Bus service disruptions, delays likely today for Boston Public Schools, Boston charter, private and parochial students
BPS student absences will be excused due to the unauthorized disruption
BOSTON –United Steelworkers of America Local 8751, which represents approximately 700 school bus drivers in the city of Boston, is staging an illegal work action this morning aimed at disrupting school bus service to students in BPS, private, parochial and charter schools.
Today’s unauthorized protest appears to be connected to the Union’s ongoing opposition to changes that ensure driver safety and suitability, steps to improve on-time performance, and the new web tool that allows families to track the location of their child’s school bus in real time. At this time the protest involves approximately 300 drivers who are refusing to operate school buses today. This means nearly half of the 33,000 students who ride school buses will be impacted.
While all schools will be open on normal schedules, Boston school officials are warning families to expect significant school bus delays and some trip cancellations. Because of this, students will not be marked late and absences will be marked as “excused” in the Boston Public Schools during the disruption.
Families can find updated information at bostonpublicschools.org. BPS will attempt to list buses that are running and not running but this information will not be available until officials can begin to track the impact. Automated phone calls are also being sent to all families this morning. The district has also expanded its Transportation Hotline to answer families’ questions at (617) 635-9520 and the Mayor’s 24-Hour-Hotline is available at (617) 635-4500.Families can also check the location of their school bus in real time using the “Where’s My School Bus” app, at http://schoolbus.
“This action is an unacceptable attempt to shut down our entire school system because the Union is unhappy with efforts to increase safety and improve on-time service,” said BPS Interim Superintendent John McDonough. “By failing to work these drivers are denying children their rides to school and are inconveniencing thousands of families. I want to apologize to all of our families and ask for their patience as we continue to press forward on these needed improvements to safety, on-time performance and parents’ ability to track the location of their child’s school bus.”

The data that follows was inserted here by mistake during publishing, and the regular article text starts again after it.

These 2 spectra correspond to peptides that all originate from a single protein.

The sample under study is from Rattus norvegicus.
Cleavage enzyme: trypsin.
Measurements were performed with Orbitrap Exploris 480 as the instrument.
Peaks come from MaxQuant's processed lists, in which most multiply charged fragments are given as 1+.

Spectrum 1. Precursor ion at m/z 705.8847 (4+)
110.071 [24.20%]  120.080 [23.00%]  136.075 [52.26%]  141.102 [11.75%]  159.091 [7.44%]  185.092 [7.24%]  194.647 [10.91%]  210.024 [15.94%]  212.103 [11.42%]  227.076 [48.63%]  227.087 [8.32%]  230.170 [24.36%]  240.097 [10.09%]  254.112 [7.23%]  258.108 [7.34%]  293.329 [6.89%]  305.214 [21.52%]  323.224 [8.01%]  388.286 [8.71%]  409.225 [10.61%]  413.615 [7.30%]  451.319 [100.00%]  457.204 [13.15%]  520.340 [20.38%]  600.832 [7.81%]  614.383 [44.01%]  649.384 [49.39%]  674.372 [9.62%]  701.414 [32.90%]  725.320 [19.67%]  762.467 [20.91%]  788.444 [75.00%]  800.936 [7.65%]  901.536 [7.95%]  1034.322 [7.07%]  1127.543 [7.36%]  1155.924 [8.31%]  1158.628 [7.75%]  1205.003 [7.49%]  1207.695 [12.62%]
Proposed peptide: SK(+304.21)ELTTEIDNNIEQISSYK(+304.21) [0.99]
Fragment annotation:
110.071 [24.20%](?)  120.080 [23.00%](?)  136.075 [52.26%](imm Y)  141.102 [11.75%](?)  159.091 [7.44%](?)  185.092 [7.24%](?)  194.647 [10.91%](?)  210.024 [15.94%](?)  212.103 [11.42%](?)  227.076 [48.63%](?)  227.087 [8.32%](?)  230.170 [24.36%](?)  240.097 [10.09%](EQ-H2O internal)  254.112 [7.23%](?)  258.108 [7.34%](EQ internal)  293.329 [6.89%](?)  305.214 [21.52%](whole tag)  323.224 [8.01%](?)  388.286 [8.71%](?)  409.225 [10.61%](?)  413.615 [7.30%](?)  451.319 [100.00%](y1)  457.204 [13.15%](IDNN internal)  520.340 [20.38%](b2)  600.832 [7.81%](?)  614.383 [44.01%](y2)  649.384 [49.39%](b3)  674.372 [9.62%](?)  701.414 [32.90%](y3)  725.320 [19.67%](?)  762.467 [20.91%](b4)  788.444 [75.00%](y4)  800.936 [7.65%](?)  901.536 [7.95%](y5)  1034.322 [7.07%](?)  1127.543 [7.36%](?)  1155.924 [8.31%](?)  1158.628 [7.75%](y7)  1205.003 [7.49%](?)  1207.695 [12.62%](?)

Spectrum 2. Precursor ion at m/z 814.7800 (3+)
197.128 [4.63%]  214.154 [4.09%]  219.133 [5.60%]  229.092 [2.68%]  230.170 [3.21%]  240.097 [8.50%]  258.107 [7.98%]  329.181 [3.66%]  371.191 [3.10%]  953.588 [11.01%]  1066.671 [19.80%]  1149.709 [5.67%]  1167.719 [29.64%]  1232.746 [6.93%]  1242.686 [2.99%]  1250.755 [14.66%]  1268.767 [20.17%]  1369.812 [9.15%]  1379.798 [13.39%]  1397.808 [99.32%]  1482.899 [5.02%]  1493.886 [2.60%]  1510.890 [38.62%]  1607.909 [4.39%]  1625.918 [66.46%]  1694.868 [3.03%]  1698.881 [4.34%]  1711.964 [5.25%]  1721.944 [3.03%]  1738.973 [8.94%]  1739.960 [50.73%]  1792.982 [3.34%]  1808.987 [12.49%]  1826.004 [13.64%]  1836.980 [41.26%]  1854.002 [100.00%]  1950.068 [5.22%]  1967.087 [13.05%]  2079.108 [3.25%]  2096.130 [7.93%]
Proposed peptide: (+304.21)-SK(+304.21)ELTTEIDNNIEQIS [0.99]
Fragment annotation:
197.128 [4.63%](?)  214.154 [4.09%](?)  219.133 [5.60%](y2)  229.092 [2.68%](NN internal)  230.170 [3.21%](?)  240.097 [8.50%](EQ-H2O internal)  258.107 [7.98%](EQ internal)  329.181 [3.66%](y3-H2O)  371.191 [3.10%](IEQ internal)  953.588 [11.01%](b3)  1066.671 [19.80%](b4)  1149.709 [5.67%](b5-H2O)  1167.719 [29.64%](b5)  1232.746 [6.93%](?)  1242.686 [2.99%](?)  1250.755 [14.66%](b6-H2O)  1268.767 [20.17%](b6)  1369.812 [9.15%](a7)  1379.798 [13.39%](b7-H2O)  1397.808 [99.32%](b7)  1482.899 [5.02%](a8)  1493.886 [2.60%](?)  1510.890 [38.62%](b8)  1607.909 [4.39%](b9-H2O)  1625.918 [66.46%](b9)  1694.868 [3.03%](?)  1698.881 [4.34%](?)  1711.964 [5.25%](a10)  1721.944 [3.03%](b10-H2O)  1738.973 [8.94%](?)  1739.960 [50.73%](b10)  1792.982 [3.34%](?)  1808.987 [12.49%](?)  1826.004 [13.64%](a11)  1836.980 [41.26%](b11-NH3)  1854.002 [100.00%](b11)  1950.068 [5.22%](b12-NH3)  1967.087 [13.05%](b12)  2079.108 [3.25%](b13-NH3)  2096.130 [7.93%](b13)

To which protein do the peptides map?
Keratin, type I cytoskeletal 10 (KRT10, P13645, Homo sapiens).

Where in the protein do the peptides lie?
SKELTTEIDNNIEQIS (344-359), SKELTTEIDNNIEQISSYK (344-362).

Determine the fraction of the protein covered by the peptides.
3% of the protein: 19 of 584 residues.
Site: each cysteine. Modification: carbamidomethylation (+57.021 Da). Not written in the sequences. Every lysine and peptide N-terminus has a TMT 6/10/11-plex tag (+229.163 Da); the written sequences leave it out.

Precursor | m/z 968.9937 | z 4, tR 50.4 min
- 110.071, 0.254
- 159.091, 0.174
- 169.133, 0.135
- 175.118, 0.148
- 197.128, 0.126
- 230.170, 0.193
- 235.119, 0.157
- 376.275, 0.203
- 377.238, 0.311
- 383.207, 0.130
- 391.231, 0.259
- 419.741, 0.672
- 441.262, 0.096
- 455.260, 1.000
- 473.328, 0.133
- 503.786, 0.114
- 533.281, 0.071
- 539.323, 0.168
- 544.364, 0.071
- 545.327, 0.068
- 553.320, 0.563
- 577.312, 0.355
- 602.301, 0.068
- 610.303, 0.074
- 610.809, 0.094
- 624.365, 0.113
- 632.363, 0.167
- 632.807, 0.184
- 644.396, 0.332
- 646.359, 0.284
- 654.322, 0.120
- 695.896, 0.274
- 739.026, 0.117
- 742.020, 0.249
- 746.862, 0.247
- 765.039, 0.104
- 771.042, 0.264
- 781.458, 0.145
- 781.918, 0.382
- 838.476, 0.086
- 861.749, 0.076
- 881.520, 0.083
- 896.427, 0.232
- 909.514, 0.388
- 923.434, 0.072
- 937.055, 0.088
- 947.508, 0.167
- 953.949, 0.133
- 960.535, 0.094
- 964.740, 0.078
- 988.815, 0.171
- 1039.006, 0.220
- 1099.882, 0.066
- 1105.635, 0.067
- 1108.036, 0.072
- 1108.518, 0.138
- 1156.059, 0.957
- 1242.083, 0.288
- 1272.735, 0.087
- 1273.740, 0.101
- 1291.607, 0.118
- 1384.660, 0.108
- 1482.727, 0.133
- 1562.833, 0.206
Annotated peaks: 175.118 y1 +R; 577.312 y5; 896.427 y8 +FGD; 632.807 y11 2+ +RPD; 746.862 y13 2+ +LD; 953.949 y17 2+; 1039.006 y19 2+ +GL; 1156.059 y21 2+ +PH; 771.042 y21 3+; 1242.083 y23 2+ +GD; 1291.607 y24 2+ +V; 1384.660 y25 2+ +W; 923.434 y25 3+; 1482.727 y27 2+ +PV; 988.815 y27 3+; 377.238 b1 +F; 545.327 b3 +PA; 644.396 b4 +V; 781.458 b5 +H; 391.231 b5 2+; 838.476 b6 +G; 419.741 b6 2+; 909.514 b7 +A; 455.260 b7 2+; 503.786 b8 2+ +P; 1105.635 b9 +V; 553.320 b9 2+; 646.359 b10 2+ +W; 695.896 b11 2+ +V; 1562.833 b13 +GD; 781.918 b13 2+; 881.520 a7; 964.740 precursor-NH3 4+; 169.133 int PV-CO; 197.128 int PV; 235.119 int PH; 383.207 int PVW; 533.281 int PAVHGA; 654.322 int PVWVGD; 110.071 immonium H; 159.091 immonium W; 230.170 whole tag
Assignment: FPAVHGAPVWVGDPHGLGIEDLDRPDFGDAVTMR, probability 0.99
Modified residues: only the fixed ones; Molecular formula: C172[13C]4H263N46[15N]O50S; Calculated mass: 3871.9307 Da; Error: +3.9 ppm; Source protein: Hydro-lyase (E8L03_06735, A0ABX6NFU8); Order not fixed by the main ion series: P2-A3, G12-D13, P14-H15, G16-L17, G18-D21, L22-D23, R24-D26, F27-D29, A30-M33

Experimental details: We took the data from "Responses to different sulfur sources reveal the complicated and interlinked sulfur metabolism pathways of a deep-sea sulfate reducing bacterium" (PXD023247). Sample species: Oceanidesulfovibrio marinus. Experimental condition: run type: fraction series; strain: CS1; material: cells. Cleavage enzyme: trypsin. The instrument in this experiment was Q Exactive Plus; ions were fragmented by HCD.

Why is this happening?
This summer BPS contracted with a new provider, Veolia Transportation, to operate the city’s bus fleet. The new partnership is designed to improve service and safety and modernize fleet operations. Veolia agreed to continue to employ the same bus drivers who had worked under the previous provider, First Student, at the same salaries.
Veolia is making changes to improve safety, technology and on-time performance, including:
- Additional driver certifications that match federal transportation standards
- Requirements that each driver must physically check in with a supervisor to ensure they are ready to operate a bus, rather than take the keys home every night
- A computer-based payroll system that replaces paper records
- Making existing GPS location data available to parents through the ‘Where’s my School Bus’ app
- Launching a ‘safety desk’ to improve immediate communication between drivers, dispatchers and BPS staff in an emergency
BPS and Veolia will pursue all avenues necessary to restore school bus service. According to the existing contract, involvement in an illegal work action such as the one underway today could be grounds for immediate termination.
About Boston’s school bus system
- Veolia Transportation contracts with the Boston Public Schools to operate a school bus fleet that travels approximately 25,901 miles per day, of which 64 percent percent are to and from BPS schools. The rest are to charter, private and parochial programs – including to private placement special education programs that are not available in BPS schools.
- In total we transport about 33,194 students to and from 228 schools on 732 buses. Bus drivers are the employees of Veolia, not the City of Boston.
- Approximately 92 percent of the city’s school buses arrive on time every morning and 98 percent of buses arrive within ten minutes of the start of school.